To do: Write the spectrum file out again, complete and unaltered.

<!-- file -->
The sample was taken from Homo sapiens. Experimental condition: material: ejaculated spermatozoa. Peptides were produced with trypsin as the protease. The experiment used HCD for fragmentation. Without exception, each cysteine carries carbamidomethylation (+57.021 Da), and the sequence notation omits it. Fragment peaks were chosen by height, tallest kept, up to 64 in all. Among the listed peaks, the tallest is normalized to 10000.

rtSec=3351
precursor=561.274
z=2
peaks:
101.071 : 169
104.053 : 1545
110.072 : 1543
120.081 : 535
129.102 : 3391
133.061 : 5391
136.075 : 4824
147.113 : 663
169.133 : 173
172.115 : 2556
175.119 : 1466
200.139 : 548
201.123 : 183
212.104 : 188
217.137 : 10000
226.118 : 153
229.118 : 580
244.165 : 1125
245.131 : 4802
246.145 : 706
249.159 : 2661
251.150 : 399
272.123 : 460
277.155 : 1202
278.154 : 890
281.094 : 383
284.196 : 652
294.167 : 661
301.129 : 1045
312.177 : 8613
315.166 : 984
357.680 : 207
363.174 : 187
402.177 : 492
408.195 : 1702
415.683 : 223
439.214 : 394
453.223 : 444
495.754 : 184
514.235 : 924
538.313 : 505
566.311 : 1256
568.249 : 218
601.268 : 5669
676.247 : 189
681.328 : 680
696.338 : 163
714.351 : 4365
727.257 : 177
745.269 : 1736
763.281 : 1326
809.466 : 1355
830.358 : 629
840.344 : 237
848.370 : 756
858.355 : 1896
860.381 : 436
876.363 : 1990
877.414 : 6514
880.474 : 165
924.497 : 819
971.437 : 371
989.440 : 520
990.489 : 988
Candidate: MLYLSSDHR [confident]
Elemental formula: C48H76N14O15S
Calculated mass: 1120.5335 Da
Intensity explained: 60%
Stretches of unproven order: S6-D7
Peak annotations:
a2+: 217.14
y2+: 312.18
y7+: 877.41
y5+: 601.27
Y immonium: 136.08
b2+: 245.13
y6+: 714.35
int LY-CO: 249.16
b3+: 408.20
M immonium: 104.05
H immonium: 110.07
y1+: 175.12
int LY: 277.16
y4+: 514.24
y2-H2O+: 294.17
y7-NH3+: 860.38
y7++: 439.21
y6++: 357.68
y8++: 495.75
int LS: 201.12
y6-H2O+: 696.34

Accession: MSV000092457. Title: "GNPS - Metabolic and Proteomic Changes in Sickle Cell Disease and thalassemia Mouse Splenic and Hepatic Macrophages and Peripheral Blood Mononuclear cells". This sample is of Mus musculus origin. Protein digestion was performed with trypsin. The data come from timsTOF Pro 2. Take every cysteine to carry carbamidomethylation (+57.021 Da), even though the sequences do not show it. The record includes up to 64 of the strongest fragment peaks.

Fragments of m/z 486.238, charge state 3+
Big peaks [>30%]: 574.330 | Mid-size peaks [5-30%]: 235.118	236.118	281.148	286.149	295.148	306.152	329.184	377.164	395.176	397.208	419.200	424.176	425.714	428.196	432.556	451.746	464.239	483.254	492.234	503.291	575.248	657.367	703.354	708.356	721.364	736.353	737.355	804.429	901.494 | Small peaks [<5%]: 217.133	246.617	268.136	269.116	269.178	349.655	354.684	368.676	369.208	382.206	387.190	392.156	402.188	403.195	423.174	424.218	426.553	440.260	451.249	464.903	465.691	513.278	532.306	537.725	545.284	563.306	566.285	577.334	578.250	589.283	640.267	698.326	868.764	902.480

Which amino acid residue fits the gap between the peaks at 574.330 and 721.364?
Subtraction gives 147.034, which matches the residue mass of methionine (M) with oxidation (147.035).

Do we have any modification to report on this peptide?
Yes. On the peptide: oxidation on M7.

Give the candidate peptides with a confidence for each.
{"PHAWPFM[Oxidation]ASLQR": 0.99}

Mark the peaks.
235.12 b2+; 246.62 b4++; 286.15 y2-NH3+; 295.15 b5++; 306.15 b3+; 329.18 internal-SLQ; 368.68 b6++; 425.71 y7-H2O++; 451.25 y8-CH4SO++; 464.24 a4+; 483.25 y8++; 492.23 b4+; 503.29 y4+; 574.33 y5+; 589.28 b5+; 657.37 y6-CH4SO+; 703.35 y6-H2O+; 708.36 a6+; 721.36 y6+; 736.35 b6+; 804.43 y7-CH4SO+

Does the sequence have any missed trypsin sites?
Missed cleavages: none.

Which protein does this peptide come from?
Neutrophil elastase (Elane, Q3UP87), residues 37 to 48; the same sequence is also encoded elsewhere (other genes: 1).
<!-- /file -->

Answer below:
The sample was taken from Homo sapiens. Experimental condition: material: ejaculated spermatozoa. Peptides were produced with trypsin as the protease. The experiment used HCD for fragmentation. Without exception, each cysteine carries carbamidomethylation (+57.021 Da), and the sequence notation omits it. Fragment peaks were chosen by height, tallest kept, up to 64 in all. Among the listed peaks, the tallest is normalized to 10000.

rtSec=3351
precursor=561.274
z=2
peaks:
101.071 : 169
104.053 : 1545
110.072 : 1543
120.081 : 535
129.102 : 3391
133.061 : 5391
136.075 : 4824
147.113 : 663
169.133 : 173
172.115 : 2556
175.119 : 1466
200.139 : 548
201.123 : 183
212.104 : 188
217.137 : 10000
226.118 : 153
229.118 : 580
244.165 : 1125
245.131 : 4802
246.145 : 706
249.159 : 2661
251.150 : 399
272.123 : 460
277.155 : 1202
278.154 : 890
281.094 : 383
284.196 : 652
294.167 : 661
301.129 : 1045
312.177 : 8613
315.166 : 984
357.680 : 207
363.174 : 187
402.177 : 492
408.195 : 1702
415.683 : 223
439.214 : 394
453.223 : 444
495.754 : 184
514.235 : 924
538.313 : 505
566.311 : 1256
568.249 : 218
601.268 : 5669
676.247 : 189
681.328 : 680
696.338 : 163
714.351 : 4365
727.257 : 177
745.269 : 1736
763.281 : 1326
809.466 : 1355
830.358 : 629
840.344 : 237
848.370 : 756
858.355 : 1896
860.381 : 436
876.363 : 1990
877.414 : 6514
880.474 : 165
924.497 : 819
971.437 : 371
989.440 : 520
990.489 : 988
Candidate: MLYLSSDHR [confident]
Elemental formula: C48H76N14O15S
Calculated mass: 1120.5335 Da
Intensity explained: 60%
Stretches of unproven order: S6-D7
Peak annotations:
a2+: 217.14
y2+: 312.18
y7+: 877.41
y5+: 601.27
Y immonium: 136.08
b2+: 245.13
y6+: 714.35
int LY-CO: 249.16
b3+: 408.20
M immonium: 104.05
H immonium: 110.07
y1+: 175.12
int LY: 277.16
y4+: 514.24
y2-H2O+: 294.17
y7-NH3+: 860.38
y7++: 439.21
y6++: 357.68
y8++: 495.75
int LS: 201.12
y6-H2O+: 696.34

Accession: MSV000092457. Title: "GNPS - Metabolic and Proteomic Changes in Sickle Cell Disease and thalassemia Mouse Splenic and Hepatic Macrophages and Peripheral Blood Mononuclear cells". This sample is of Mus musculus origin. Protein digestion was performed with trypsin. The data come from timsTOF Pro 2. Take every cysteine to carry carbamidomethylation (+57.021 Da), even though the sequences do not show it. The record includes up to 64 of the strongest fragment peaks.

Fragments of m/z 486.238, charge state 3+
Big peaks [>30%]: 574.330 | Mid-size peaks [5-30%]: 235.118	236.118	281.148	286.149	295.148	306.152	329.184	377.164	395.176	397.208	419.200	424.176	425.714	428.196	432.556	451.746	464.239	483.254	492.234	503.291	575.248	657.367	703.354	708.356	721.364	736.353	737.355	804.429	901.494 | Small peaks [<5%]: 217.133	246.617	268.136	269.116	269.178	349.655	354.684	368.676	369.208	382.206	387.190	392.156	402.188	403.195	423.174	424.218	426.553	440.260	451.249	464.903	465.691	513.278	532.306	537.725	545.284	563.306	566.285	577.334	578.250	589.283	640.267	698.326	868.764	902.480

Which amino acid residue fits the gap between the peaks at 574.330 and 721.364?
Subtraction gives 147.034, which matches the residue mass of methionine (M) with oxidation (147.035).

Do we have any modification to report on this peptide?
Yes. On the peptide: oxidation on M7.

Give the candidate peptides with a confidence for each.
{"PHAWPFM[Oxidation]ASLQR": 0.99}

Mark the peaks.
235.12 b2+; 246.62 b4++; 286.15 y2-NH3+; 295.15 b5++; 306.15 b3+; 329.18 internal-SLQ; 368.68 b6++; 425.71 y7-H2O++; 451.25 y8-CH4SO++; 464.24 a4+; 483.25 y8++; 492.23 b4+; 503.29 y4+; 574.33 y5+; 589.28 b5+; 657.37 y6-CH4SO+; 703.35 y6-H2O+; 708.36 a6+; 721.36 y6+; 736.35 b6+; 804.43 y7-CH4SO+

Does the sequence have any missed trypsin sites?
Missed cleavages: none.

Which protein does this peptide come from?
Neutrophil elastase (Elane, Q3UP87), residues 37 to 48; the same sequence is also encoded elsewhere (other genes: 1).